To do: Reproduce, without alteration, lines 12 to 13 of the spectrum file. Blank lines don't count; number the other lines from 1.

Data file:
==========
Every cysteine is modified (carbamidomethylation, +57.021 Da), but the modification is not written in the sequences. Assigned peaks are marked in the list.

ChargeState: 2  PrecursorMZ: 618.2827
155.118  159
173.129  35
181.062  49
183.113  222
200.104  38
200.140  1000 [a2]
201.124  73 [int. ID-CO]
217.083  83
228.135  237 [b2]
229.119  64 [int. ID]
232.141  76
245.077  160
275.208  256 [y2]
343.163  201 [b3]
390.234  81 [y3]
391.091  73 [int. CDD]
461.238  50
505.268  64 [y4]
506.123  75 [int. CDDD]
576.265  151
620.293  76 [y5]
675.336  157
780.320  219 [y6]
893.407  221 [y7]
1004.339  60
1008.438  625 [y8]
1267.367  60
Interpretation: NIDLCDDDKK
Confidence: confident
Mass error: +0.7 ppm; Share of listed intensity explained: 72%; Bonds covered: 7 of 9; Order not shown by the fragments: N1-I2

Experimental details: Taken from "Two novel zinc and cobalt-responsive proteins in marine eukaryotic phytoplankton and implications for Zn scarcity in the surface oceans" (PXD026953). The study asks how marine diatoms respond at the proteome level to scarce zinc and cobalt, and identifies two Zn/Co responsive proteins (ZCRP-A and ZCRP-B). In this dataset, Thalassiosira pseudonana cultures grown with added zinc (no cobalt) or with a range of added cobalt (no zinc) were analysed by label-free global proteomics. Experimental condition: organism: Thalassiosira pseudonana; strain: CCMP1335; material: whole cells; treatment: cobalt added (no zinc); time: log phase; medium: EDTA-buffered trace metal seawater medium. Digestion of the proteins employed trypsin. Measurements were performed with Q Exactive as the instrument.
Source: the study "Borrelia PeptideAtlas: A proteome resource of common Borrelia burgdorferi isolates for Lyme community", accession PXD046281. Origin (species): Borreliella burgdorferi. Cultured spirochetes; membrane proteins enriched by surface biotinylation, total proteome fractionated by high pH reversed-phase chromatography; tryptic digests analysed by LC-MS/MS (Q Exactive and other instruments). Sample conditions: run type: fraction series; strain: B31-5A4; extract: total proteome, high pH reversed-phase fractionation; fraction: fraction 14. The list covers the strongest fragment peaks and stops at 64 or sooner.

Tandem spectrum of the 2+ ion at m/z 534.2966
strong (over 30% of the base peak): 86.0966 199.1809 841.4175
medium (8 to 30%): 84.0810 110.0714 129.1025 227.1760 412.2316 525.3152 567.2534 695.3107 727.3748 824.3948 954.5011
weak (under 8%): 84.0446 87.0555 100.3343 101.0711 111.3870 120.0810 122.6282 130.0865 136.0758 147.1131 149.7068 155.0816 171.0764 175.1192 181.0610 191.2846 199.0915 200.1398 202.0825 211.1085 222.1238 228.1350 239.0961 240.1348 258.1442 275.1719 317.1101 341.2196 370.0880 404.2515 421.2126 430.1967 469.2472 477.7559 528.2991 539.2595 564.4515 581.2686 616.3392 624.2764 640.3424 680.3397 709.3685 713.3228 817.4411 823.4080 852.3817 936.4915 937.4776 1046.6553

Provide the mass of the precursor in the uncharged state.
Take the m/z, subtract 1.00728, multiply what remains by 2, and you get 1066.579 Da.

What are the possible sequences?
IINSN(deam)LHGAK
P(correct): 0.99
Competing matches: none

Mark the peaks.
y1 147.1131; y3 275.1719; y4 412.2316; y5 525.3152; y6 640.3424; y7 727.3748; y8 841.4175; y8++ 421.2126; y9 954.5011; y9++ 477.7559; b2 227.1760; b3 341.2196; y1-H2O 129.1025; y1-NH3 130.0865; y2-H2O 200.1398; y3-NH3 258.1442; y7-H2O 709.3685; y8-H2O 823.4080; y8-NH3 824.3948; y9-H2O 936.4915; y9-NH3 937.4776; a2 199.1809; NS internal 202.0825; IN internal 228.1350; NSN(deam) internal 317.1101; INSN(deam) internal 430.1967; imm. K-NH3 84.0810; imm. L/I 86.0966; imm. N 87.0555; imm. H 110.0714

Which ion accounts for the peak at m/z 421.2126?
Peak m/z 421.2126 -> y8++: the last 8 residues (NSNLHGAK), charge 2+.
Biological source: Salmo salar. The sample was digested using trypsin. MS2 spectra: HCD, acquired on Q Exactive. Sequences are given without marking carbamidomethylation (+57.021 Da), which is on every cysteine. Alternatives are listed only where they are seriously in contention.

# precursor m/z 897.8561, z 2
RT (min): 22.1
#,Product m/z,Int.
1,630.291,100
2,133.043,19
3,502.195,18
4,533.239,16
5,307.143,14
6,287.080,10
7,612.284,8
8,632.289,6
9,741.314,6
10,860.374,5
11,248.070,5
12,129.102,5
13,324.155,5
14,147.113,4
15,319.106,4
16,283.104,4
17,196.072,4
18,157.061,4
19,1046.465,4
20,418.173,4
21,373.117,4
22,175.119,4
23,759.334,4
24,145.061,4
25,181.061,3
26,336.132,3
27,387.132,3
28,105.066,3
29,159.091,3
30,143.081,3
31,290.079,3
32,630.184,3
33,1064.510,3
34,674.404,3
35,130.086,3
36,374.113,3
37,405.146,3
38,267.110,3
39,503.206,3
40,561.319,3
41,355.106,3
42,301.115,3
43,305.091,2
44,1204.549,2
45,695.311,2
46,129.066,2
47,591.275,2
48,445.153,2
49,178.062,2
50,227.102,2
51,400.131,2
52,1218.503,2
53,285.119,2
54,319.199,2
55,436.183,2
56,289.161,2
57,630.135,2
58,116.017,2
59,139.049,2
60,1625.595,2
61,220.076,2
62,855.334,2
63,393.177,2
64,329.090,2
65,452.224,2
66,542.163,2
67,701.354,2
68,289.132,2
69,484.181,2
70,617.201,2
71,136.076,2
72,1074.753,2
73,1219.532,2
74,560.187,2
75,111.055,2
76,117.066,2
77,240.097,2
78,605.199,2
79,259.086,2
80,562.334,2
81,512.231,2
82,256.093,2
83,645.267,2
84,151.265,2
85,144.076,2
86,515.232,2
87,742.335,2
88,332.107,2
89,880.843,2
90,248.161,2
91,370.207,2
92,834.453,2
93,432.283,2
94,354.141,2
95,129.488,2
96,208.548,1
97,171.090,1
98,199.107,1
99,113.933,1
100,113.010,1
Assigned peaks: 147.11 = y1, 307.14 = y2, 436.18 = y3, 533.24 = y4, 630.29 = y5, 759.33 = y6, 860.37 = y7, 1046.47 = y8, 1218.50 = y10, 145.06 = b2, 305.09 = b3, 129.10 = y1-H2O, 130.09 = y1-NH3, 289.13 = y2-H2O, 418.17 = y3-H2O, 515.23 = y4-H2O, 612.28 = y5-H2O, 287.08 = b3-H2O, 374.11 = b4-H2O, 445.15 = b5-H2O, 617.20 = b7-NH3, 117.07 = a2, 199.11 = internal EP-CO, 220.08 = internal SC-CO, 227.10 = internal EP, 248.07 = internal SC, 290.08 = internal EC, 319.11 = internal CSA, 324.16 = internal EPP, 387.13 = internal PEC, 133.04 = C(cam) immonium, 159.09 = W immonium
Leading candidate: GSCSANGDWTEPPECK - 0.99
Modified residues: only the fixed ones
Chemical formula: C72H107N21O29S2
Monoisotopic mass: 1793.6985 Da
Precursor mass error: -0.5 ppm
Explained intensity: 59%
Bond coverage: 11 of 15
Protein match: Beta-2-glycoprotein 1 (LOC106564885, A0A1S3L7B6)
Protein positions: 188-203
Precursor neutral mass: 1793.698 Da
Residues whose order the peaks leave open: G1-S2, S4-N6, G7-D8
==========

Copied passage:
229.119  64 [int. ID]
232.141  76